|Daniel Powell Thomas |
in Family Baptismal Gown
Hand-me-down christening gown worn by 147 babies - so far
Susan O'Donnell is one of the first people called whenever the women in her family find out they're having a baby.
And the expectant mothers have more on their minds than just spreading the good news. They want to make sure their baby will be able to wear the christening gown that has been worn by five generations.
"They've got to get their name in the pot and reserve it for that month," said Mrs. O'Donnell, who keeps the gown at her house in Homewood.
Her grandmother, Odalie Fortier Horst, sewed the gown by hand in 1880, and Mrs. O'Donnell's uncle, Charles Frederick Horst, was the first baby to wear it.
Since then, 147 babies - five members of the first generation, 15 members of the second generation, 45 of the third generation, 67 of the fourth generation and 15 of the fifth generation have worn the gown.
Daniel Powell Thomas - Mrs. O'Donnell's great-grandson and Mrs. Horst's great-great-great-grandson - was the last baby to be christened in the dress on Sept. 25 at St. Peter's Catholic Church. His mother, Susan Powell Thomas, his grandmother, Barbara O'Donnell Powell, and his brother, Matthew, all had wore the gown.
"It's a beautiful gown," Mrs. O'Donnell said. "It's so elaborate I tell everybody it's a good thing it takes a woman nine months (to have a baby) or she'd never have finished it."
|from The Birmingham News article|
The full-length gown and petticoat are embellished with embroidery and lace that Mrs. Horst made by hand. "To me, that's what makes the dress exquisite," said Mrs. O'Donnell.
The gown has been worn by babies in a number of states, including Virginia, Rhode Island, Illinois and Louisiana. Three sets of twins have been christened in the ensemble: one baby wearing the gown while the other wore the petticoat, Mrs. O'Donnell said.
Mrs. O'Donnell and her seven brothers and sisters all wore the gown, as did Mrs. O'Donnell's eight children, 20 grandchildren and 16 great-grandchildren.
"When I was having my first baby (John Huber O'Donnell Jr.), my mama was freshening up the dress," Mrs. O'Donnell said.
"My husband said we weren't going to put that old country dress on that baby, we'd buy him his own clothes," Mrs. O'Donnell said. "I told him that Mama was going to disown him, and he liked my Mama's cooking, so he let the baby wear it."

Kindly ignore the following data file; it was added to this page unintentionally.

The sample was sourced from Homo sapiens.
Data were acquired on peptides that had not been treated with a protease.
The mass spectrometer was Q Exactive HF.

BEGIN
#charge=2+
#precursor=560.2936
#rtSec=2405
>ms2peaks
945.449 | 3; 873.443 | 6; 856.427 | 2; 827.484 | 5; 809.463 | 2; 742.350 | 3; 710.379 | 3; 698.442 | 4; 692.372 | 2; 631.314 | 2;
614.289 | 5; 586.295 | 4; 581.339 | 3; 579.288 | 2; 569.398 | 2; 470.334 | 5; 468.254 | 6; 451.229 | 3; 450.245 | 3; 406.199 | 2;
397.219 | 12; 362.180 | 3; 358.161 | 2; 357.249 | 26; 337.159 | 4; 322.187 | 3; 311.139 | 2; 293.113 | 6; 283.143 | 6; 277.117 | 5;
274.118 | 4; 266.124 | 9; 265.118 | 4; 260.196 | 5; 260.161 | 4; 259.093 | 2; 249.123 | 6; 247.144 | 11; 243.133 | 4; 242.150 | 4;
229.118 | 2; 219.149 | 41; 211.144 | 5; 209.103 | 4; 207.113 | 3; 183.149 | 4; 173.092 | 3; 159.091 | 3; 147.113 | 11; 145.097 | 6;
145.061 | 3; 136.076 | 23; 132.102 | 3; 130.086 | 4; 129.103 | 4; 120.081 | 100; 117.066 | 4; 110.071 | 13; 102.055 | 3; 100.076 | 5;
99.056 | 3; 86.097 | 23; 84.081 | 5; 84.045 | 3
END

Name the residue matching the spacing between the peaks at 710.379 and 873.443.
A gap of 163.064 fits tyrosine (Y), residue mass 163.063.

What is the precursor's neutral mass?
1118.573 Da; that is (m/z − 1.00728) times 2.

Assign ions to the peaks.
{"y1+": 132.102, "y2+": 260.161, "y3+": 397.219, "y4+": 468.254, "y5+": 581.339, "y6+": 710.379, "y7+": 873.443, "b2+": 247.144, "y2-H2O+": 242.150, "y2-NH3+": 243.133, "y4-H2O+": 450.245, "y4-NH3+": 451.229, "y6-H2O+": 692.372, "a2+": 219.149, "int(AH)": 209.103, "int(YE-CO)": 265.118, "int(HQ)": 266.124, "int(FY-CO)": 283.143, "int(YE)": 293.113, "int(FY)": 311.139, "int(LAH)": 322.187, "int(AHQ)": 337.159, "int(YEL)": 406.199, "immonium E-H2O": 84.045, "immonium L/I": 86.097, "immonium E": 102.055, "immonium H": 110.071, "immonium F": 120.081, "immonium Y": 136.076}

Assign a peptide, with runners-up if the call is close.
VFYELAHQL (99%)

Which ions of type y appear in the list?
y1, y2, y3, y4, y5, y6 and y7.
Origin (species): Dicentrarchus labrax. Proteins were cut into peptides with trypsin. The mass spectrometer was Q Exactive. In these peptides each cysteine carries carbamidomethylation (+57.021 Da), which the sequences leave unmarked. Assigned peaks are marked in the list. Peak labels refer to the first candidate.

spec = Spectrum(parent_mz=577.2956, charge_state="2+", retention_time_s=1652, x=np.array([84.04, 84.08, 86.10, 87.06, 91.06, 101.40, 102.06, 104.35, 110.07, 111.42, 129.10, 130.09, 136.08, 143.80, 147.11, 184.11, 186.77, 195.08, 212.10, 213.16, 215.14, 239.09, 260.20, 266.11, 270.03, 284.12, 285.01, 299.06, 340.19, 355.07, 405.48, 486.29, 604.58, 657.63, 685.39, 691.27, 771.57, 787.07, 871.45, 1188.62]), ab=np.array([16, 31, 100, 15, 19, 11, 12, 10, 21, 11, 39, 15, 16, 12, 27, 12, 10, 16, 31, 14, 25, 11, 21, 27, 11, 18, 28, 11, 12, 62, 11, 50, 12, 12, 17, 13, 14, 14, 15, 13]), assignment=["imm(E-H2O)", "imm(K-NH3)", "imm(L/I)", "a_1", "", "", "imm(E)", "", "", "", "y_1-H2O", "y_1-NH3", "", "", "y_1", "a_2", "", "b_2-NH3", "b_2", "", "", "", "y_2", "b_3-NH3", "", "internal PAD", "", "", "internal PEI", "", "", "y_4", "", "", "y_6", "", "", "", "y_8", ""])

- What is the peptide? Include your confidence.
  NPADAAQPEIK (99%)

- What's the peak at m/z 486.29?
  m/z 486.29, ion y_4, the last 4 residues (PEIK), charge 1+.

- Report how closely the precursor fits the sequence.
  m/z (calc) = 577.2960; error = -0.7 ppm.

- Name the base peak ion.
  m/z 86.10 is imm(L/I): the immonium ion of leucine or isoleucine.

So far, every baby has worn the gown, except for Mrs. O'Donnell's sister's granddaughter. The child lives in Chicago, and Mrs. O'Donnell was afraid to send it in the mail.
"I told my sister if she wanted to come get it and take it back with her, she could," Mrs. O'Donnell said. "But I wasn't about to send it. I know you can get insurance, but what good is the money if you don't have the gown?"
Although all the lace and embroidery is original, the gown has been repaired, Mrs. O'Donnell said.
"Some babies weren't as kind as others, and it was beginning to look seedy around the neck," she said. "And the petticoat had to be patched because so many beauty pins had left holes in it."
Following a tradition in her family, Mrs. O'Donnell was the first person to kiss Daniel following his baptism. The oldest member of the family always receives the first kiss she said.
The kiss was extra-special because Daniel was Mrs. O'Donnell's birthday present.
"He was born on my 85th birthday, just like Susan promised he would be," Mrs. O'Donnell said.
- written by Scottie Vickery
When my second son, Daniel, was born, I so wanted to honor my grandmother and the historic gown that our family held so dear. With my mother's help, I sent a letter to the newspaper to tell them about the dress and it's history in our family. To our delight, a reporter called me and we set up a time for Daniel to be photographed wearing the gown. She also interviewed Grandmom. Daniel was three months old at the time.
I don't know how many more family babies have been baptized since this article ran 17 years ago. My youngest child, now 14, and my nephew, almost 16, both wore it. That brings the number up to at least 149.
Since my grandmother passed away, the baptismal gown is being cared for by another family member. If you are a descendant of Odalie Fortier Horst and would like your baby to be baptized in the gown, please let me know and I'll get you in touch with its caretaker.
|from The Birmingham News article|